University changes COVID protocol, lacks means to enforce it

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Amanda Kalaydijan / The Bucknellian

Ellie Lowe, Senior Writer

The COVID pandemic, which started almost three years ago, brought major changes to the University and the world. 

After sending students home for the spring semester of 2020, Bucknell University administrators made several policies and precautions to make it possible to bring students back to school while lowering risk of infection. Some of these policies include masking, social distancing and testing. 

As the pandemic continues many of the policies on campus have changed or been eliminated entirely, and there is no one overseeing whether students follow the recommendations.

A major change made by Bucknell is which students qualify for isolation housing. 

This year isolation is only offered to students in extraordinary circumstances. If the student who tested positive has a roommate who is at high risk for severe COVID, they can qualify for isolation housing.

Catherine O’Neil, the director of Bucknell Student Health, said there are measures that students can take to decrease the risk of contracting the disease when a student needs to isolate, but does not meet the criteria for isolation housing.

“They include wearing a mask when in their room, open windows to increase air circulation if possible, sleep with their head facing the opposite direction of the sick roommate, clean their room surfaces frequently, wash their hands frequently and avoid touching their face, get regular sleep and eat healthy, well balanced meals,” O’Neill said. 

In past years, anyone at Bucknell who tested positive was sent to isolation housing, a private room in a local hotel where prepared meals were delivered to the student to prevent them from leaving their rooms. The cost of this was paid for entirely by the University. 

Now, students who test positive for the virus must remain in their rooms and are only permitted to leave their space to use the bathroom and to collect meals. 

Individuals who are COVID-positive, and not placed in housing, will continue to use the communal bathrooms, the same ones as COVID-negative students. 

These students are recommended to wear a mask at all times. However, the CDC has written on their website that masks are not effective when wet, so they should not be worn in the shower. 

Due to HIPPA laws, the University is not authorized to share with other students whether an individual has COVID, including roommates. Unless an individual decides to tell their hall, the students in that hall will have no way of knowing if a student showering in the same bathroom as them without a mask has COVID or not.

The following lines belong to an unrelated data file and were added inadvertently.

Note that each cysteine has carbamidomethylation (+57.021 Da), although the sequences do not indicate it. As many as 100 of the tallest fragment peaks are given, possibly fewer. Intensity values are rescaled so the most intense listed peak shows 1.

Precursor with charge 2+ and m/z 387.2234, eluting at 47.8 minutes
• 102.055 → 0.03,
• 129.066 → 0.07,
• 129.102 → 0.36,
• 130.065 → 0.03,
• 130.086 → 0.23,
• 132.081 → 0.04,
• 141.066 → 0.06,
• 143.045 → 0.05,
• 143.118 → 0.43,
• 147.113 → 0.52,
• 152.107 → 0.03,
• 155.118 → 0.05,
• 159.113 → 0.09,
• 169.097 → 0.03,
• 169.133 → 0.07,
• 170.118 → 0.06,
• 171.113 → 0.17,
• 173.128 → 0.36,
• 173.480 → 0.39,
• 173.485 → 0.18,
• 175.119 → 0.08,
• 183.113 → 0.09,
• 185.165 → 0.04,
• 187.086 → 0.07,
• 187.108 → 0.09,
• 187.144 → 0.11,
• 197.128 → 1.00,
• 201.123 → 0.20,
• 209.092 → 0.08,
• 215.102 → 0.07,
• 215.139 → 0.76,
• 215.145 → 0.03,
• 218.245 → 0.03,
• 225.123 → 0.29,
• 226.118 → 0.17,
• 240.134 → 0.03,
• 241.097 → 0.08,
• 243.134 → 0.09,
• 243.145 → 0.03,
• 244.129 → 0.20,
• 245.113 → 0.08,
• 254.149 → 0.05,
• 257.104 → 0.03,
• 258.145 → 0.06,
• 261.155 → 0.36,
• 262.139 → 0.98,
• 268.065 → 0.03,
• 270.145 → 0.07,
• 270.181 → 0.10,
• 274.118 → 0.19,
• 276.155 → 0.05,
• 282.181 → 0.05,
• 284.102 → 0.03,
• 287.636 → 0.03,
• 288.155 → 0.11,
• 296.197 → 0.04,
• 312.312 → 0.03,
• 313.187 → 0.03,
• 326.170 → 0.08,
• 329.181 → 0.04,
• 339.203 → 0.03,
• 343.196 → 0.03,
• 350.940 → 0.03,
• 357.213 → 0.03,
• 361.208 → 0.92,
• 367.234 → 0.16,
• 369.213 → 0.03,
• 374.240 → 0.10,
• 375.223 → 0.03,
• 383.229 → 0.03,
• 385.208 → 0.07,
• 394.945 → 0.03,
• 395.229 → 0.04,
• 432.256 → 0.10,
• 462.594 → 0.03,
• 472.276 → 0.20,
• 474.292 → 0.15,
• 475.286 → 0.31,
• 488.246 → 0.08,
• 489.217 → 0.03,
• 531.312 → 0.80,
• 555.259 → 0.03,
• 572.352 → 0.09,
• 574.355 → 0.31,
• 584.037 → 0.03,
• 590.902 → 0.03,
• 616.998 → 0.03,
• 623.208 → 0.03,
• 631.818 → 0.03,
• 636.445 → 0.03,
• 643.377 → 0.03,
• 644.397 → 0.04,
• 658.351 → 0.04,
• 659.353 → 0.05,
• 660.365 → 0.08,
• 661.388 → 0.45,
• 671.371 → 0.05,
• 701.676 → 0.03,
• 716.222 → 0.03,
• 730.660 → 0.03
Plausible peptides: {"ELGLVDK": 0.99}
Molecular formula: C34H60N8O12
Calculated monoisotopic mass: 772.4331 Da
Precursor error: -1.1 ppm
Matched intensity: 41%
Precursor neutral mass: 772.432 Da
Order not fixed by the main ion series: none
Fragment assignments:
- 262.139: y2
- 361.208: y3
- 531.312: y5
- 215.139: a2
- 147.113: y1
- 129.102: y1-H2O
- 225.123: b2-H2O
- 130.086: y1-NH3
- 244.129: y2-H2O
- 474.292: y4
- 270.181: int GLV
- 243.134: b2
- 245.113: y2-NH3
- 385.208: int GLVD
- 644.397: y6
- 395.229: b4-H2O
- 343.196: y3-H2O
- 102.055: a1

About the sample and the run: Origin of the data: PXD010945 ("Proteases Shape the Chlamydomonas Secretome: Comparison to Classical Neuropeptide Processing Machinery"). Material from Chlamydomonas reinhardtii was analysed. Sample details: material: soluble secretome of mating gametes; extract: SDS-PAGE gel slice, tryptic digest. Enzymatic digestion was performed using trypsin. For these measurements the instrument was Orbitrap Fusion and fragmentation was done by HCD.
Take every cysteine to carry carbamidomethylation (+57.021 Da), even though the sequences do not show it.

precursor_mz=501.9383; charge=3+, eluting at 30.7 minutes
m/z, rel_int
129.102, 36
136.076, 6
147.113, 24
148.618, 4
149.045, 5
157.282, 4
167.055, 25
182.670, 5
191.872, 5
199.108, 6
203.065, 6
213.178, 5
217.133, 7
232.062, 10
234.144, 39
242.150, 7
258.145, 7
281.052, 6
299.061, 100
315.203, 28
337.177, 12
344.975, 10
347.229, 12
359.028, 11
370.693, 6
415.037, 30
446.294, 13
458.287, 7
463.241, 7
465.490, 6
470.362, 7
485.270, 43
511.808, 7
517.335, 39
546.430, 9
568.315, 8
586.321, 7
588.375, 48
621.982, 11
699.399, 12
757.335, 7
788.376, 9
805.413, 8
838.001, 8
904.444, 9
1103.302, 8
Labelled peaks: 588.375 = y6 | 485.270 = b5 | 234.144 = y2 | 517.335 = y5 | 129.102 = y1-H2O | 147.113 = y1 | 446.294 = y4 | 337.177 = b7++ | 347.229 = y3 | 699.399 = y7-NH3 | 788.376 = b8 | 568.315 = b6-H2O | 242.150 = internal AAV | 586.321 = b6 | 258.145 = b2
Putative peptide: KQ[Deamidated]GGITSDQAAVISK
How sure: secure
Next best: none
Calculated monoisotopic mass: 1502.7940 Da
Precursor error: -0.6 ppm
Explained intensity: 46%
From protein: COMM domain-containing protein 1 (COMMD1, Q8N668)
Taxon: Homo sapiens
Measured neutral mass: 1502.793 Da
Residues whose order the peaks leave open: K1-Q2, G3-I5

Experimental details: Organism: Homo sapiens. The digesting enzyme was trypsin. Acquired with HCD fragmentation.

Bucknell has no official staff or position monitoring whether students follow the precautions that the administration recommends to infected students. 

Meal deliveries have also been terminated for positive students. 

The University started a program called “Bison Buddies” for students who are unable to or don’t feel comfortable going to dining locations, while positive for COVID or the Flu, to replace the delivery service. 

This program allows students to bring another student’s ID card to dining locations and purchase food on their behalf and is the only option for students who do not have the means to pick up food on their own. Students must find another willing student on their own. 

Another precaution that was done away with this semester was the COVID Dashboard, which showed accurate data of how many positive cases there were on campus among students, staff and faculty, how many students were in isolation housing and the number of tests administered per day.

Data for past weeks and months was also available on the webpage.  

With testing no longer a requirement by the University, and most individuals choosing to test at home, it makes it impossible to collect accurate data, especially because not all members of the campus community report positive cases to Student Health. Bucknell students are required to have been fully vaccinated to attend the University. 

We have discontinued the dashboard this semester because it would be inaccurate and not serve the purpose it was built to do,” O’Neil said.

Lehigh University, a private institution located in Bethlehem with roughly 7,200 students, still maintains their COVID Dashboard. 

Lehigh follows a similar isolation protocol, offering “extremely limited” housing for students in extreme circumstances, according to their website. 

The CDC publishes recommendations for isolation and preventing the spread of COVID, which is available on the agency’s website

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